“The traditional rotation was to alternate Spelt with potatoes. In the Escanda fields they let cows graze for a short period at the end of winter,” García says. “Now most of the growers raise Spelt two years in a row; in the third year some grow clover that can be cut for hay two or three times.” Some Spelt-Emmer mixed stands still produce, although the farmers have begun roguing the Emmer.
García’s main task in bringing back Escanda farming is to separate out Spelt varieties, and he has his job cut out: “We received about 100 samples of Spelta. I project those will be about 10 to 15 lines for our gene bank here.” Some of the differences are quite obvious; he shows us Spelt spikelets with husks of a whitish color, others bluish, still others reddish brown
He feels good about saving Asturias’ traditional grain, García sums up. “Escanda is an opportunity.”
In Oviedo we decide to taste this opportunity. Pan de Escanda – Spelt bread – we find in the large market hall where vegetables and meats and fruits and breads and herbs attract shoppers in a cacophony copiously colorful. One baker stall has placed three stacks of large hard-crust breads most prominently – in America they’d be called “artisan breads.” The loaves all weigh about one kilogram; the wheat bread sells for €1.90, as does the rye bread. The Pan de Escanda in the middle sells for €5. “But it’s the only bread from grain grown here in Asturias,” the salesgirl tells us.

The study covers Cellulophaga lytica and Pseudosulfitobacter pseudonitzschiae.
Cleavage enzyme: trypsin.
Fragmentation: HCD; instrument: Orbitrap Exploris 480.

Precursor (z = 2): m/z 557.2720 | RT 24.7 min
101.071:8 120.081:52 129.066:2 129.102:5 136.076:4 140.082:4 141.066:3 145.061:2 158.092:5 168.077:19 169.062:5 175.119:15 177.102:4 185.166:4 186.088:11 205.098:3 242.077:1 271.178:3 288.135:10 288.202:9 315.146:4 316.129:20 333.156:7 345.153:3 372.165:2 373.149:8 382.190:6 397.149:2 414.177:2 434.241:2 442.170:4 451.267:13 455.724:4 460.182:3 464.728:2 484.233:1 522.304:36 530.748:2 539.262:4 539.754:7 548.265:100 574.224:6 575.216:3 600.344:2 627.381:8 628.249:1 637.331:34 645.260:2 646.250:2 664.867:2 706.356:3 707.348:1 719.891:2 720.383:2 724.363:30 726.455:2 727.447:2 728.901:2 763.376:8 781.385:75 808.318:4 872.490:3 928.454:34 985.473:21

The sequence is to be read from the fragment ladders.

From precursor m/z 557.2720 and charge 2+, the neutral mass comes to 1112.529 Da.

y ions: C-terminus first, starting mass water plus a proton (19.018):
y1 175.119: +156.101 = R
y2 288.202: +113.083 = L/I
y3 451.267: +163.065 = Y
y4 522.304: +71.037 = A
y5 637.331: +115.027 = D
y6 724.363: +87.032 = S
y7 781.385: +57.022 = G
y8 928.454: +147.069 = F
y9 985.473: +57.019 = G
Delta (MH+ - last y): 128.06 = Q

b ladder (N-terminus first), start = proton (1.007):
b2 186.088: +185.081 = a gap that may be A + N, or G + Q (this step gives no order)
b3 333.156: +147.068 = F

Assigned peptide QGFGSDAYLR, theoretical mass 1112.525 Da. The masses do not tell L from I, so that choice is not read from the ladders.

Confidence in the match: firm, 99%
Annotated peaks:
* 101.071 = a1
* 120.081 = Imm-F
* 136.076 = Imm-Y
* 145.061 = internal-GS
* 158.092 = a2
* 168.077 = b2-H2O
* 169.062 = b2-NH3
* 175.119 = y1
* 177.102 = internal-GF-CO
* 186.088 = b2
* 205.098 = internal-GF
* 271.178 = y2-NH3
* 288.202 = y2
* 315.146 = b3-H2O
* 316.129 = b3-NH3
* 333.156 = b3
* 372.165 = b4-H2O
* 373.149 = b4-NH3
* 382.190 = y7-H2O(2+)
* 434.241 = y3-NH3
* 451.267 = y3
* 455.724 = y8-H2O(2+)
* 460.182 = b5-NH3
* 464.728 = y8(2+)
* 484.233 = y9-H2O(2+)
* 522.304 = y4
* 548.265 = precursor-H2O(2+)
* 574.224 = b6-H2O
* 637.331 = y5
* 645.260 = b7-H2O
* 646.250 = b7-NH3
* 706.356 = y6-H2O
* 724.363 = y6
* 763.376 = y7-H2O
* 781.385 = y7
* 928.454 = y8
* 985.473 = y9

Next we wander into a downtown district with a distinctly bohemian flair. We enter Ca Beleño, a Celtic pub if ever there was one. Frankie Delgado greets us with the gusto of a raconteur: “Frankie, no, that’s not an Asturian name,” he chuckles. “I was born in Britain. But my parents are Asturians. My family went to Britain when times were dangerous for them after the Civil War.”
A traveling fiddler, Delgado’s been around the block a few times; notably he spent some time in Slovakia to learn the art of brewing from friends he met on the road. In the old building adjacent to Ca Beleño he established a Fabrica de Cerveza Artesanal, where he brews two 1000-liter tanks of beer, one a lager, the other Cerveza de Escanda. He sells those beers exclusively on tap, as cerveza de caña; caña means “half-pint,” he explains.